As we move into a new year, it’s time to look forward to how the procurement landscape can be expected to change. While tendering trends regularly change based on innovation, updated rules and regulations or simply buying preferences, recently Brexit and COVID-19 have been making their presence known in public-sector tendering. As their impact continues to be felt (COVID accounted for more than 10% of the total value of public sector contracts awarded in 2021) and procurement spending looks to increase, there are a host of trends which are likely to influence bids and tenders in 2022.
While the Social Value Act in 2012 asked public authorities to, rather vaguely, ‘consider’ the social value contribution of bidders, in January 2021 the UK government’s Social Value Model made social value a mandatory aspect of all central government contracts following the publication of PPN 06/20 in September 2020. Social value is now weighted at a minimum of 10% for central government public sector tenders and can therefore make a real difference in the evaluation of bids.
As the Social Value Model becomes more entrenched, tenders will need to consider COVID-19 recovery, tackling economic inequality, fighting climate change, equal opportunities and staff wellbeing. Around £49 billion a year of public spending will potentially be influenced by social value, and as the 10% weighting acts as a minimum, social value based on clear, tangible benefits for the local community will continue to play a large part in tenders and winning bids. It is certainly a topic that we see across most of the tender submissions we complete on behalf of our clients.
Net zero and carbon reduction plans
Following the ‘Glasgow Climate Pact’ to speed up the pace of climate action and the UK government’s pledge to achieve net zero by 2050, achieving net zero and demonstrating plans for carbon reduction is one of the government’s top priorities for 2022. The publication of PPN 06/21 in June 2021 also shows how seriously bidders should take the move towards net zero. Bidders are expected to take steps to understand their environmental impact and carbon footprint relevant to each contract and support this with a clear carbon reduction plan. Like social value, plans should be based on realistic objectives and a commitment to sustainability.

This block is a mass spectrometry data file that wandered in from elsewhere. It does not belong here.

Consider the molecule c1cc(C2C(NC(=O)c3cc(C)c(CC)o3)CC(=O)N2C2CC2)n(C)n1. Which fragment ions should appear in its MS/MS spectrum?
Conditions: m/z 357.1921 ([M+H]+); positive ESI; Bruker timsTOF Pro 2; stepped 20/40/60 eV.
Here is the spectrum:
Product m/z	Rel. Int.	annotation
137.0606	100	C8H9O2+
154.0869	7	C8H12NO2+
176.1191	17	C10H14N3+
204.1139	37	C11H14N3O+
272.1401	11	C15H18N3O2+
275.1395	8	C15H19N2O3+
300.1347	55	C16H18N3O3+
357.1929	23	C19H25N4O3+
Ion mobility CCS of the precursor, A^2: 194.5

We’re already seeing the effects of this, as recently the National Highways created a new 50-strong division for Environmental Sustainability as part of its drive to achieve net zero carbon across England’s motorways and major A-roads. Carbon reduction plans towards net zero by 2050 will be central not only to future road investment strategies, but also public contracts as bidders will be asked to seriously consider environmental goals.
The pandemic brought many challenges for businesses, but it also highlighted the need for robust risk management procedures as supply chain challenges and uncertainty prevailed. While all bids should identify and mitigate potential risks for both the buyer and the supplier as early as possible and as a matter of course, with ongoing uncertainty due in part to COVID and Brexit, concerns over wider supply chain reliability is a key consideration for buyers. Buyers want to know that the supplier can consistently deliver the service and are prepared for all eventualities, for example through service level agreements with three backup suppliers.